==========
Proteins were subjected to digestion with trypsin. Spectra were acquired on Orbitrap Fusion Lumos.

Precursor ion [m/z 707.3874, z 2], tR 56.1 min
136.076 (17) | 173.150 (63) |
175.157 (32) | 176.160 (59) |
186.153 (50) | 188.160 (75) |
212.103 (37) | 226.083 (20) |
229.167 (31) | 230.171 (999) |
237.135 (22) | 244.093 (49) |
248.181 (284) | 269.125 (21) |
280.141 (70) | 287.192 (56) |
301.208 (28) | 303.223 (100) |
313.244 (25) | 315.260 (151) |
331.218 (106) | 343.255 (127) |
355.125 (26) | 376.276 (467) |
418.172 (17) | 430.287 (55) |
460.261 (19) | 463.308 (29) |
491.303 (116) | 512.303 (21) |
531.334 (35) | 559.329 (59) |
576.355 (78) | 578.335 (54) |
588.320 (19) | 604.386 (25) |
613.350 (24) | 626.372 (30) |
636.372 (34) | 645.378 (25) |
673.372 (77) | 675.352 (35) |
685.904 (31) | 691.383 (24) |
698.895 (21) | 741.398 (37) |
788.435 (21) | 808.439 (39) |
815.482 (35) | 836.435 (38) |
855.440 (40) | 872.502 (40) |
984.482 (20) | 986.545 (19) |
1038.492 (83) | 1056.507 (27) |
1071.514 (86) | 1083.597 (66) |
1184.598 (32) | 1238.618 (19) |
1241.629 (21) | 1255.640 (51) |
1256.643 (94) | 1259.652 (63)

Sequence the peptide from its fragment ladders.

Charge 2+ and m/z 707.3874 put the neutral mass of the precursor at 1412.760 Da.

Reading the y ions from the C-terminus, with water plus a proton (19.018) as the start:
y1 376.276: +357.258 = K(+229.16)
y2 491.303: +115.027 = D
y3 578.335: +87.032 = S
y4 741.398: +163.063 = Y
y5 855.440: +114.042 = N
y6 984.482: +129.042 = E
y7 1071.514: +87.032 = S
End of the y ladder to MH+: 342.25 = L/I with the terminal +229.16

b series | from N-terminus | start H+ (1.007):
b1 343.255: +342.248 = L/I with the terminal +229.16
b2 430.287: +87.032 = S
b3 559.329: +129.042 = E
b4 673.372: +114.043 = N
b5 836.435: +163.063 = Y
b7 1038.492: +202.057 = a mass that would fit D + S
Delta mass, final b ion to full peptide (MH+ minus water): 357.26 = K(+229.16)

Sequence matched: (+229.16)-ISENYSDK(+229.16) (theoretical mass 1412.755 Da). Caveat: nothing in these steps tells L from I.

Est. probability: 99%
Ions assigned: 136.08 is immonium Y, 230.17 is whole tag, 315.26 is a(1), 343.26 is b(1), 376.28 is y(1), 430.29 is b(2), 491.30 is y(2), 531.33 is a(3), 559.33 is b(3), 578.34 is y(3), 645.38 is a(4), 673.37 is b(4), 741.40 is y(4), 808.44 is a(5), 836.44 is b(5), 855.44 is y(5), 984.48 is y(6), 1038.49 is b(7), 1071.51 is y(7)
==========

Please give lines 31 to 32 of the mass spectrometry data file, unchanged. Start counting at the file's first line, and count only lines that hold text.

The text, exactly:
1071.514 (86) | 1083.597 (66) |
1184.598 (32) | 1238.618 (19) |